India has power shortage of 73,050 million unitsJuly 30th, 2008 - 11:58 am ICT by IANS
By Rajeev Ranjan Roy
New Delhi, July 30 (IANS) India, Asia’s third largest economy, faced a power deficit of 73,050 million units between April 2007 and March 2008, an internal official audit says. Even as hope of power sufficiency emanates from the India-US nuclear deal, the audit says 6,53,172 million units of power were supplied last fiscal against a demand of 7,26,222 million units.
The 73,050-million unit deficit was largely in Bihar, Gujarat, Haryana, Jharkhand, Madhya Pradesh, Maharashtra, Mizoram, Nagaland, Tripura, and Uttar Pradesh.
These states accounted for 80 to 90 percent of the total power demanded.
The audit by the ministry statistics and programme implementation (S&PI) Andhra Pradesh, Assam, Chhattisgarh, Delhi, Goa, Himachal Pradesh, Karnataka and Kerala met at least 90 percent of their power needs.
Some of the states and union territories that supplied 100 percent or marginally less electricity were Puducherry, Andhra Pradesh, Delhi, Goa, Chandigarh, Dadar and Nagar Haveli, Tamil Nadu, Uttarakhand, and West Bengal.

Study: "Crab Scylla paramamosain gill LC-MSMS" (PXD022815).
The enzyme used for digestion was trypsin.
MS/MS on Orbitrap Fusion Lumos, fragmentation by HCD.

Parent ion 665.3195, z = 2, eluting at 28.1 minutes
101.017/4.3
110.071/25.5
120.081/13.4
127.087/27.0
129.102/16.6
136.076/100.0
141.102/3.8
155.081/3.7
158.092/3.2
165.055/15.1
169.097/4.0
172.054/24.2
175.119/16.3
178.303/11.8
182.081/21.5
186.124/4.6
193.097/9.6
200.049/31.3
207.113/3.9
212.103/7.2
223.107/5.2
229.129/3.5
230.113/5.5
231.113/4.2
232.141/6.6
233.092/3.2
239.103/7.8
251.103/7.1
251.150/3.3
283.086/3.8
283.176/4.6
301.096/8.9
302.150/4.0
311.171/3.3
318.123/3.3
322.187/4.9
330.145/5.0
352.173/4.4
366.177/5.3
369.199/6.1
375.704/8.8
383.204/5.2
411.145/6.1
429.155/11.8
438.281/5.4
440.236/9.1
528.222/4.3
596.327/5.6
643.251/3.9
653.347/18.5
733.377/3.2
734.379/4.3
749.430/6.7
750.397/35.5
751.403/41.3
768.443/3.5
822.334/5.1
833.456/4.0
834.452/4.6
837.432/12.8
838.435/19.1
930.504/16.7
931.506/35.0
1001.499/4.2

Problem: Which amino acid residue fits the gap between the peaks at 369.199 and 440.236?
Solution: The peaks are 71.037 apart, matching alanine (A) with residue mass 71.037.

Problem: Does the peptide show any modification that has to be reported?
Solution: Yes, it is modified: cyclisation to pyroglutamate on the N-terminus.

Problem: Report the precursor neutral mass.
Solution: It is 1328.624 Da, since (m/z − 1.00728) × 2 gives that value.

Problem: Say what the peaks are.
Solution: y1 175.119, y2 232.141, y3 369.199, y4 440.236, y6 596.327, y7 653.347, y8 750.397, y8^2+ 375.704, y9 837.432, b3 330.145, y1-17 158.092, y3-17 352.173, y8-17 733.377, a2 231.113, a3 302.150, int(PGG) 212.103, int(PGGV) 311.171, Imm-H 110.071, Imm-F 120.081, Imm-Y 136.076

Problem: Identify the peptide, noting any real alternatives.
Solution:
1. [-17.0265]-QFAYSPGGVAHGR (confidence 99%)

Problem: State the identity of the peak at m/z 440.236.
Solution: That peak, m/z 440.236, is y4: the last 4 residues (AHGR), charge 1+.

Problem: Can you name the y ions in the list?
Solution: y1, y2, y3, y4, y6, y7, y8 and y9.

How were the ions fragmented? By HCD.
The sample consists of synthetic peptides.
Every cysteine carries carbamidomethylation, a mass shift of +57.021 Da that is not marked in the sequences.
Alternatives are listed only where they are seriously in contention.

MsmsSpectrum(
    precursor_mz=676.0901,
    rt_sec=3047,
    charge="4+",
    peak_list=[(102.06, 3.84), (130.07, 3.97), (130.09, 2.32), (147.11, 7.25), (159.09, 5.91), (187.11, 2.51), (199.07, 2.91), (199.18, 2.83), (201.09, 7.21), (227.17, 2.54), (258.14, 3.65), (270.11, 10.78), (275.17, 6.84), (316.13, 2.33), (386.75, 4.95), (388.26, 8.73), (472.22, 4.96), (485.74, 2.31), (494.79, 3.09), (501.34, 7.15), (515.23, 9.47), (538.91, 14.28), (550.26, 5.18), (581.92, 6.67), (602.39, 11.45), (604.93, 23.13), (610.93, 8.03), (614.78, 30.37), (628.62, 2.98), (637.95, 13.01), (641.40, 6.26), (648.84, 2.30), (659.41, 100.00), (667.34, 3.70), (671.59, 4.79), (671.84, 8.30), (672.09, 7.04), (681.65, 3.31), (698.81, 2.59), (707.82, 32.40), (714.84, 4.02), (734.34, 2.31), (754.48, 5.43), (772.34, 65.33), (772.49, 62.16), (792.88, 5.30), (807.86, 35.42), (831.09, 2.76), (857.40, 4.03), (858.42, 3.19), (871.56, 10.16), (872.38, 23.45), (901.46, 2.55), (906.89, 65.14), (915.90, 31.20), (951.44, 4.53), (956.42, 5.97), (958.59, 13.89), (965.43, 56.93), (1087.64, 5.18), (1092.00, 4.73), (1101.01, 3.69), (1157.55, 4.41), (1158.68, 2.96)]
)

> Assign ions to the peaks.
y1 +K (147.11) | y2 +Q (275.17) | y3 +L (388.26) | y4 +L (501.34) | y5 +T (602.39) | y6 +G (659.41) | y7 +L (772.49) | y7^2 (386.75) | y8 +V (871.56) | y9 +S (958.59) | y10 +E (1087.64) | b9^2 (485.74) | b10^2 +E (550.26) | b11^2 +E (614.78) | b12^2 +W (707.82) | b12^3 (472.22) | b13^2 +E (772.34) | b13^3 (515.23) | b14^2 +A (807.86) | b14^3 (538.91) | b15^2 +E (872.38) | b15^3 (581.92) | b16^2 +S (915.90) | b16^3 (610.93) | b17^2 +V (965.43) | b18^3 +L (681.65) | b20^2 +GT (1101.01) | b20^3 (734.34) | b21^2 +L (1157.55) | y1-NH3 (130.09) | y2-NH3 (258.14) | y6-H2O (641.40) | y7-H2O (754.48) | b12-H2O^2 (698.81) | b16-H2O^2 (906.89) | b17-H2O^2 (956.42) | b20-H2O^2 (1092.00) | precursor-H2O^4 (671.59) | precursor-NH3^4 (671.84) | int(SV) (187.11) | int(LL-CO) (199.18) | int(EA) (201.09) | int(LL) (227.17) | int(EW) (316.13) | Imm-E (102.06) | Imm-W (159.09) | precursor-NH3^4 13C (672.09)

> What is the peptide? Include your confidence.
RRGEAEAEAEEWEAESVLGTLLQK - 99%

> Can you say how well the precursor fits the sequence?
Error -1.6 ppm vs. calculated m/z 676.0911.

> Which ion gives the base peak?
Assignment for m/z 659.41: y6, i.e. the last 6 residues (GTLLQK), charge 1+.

“There was a shortage of 64,368 million units in April 2007-February 2008, which rose to 73,050 million units by March-end,” a ministry official, who did not wish to be identified, told IANS.
Given the fact that only around 56 percent of India’s rural population or 78 million households do not have access to electricity, the mismatch between demand and supply will widen in time to come if the supply side is not improved, the official said.
“It has to be done on the priority basis as the government intends to provide access to electricity to all the households by 2009.”
The government has estimated that India will require an installed capacity of over 200,000 megawatt (MW) by 2012 to meet the electricity demand, which will be 60 percent more of what the country has at present.
“By 2020, India will require 400,000 MW of electricity. Energy is going to be required in a large quantity in view of rapid economic growth. The government also aims to increase per capita consumption of electricity to 1,000 units by 2012,” said the official.
At present, about 26 percent of installed power generation capacity in India is hydropower against 50 percent in the 1960s, while around 66 percent is thermal generation including gas.
The official said nuclear energy constituted only about three percent of the country’s total power generation, and non-conventional energy sources, of which wind energy is predominant, accounted for about five percent.
“The share of hydropower in electricity generation will go up with the government launching a 50,000 MW hydro initiative. It aims at making optimum utilisation of available hydro potential of the country,” the official said.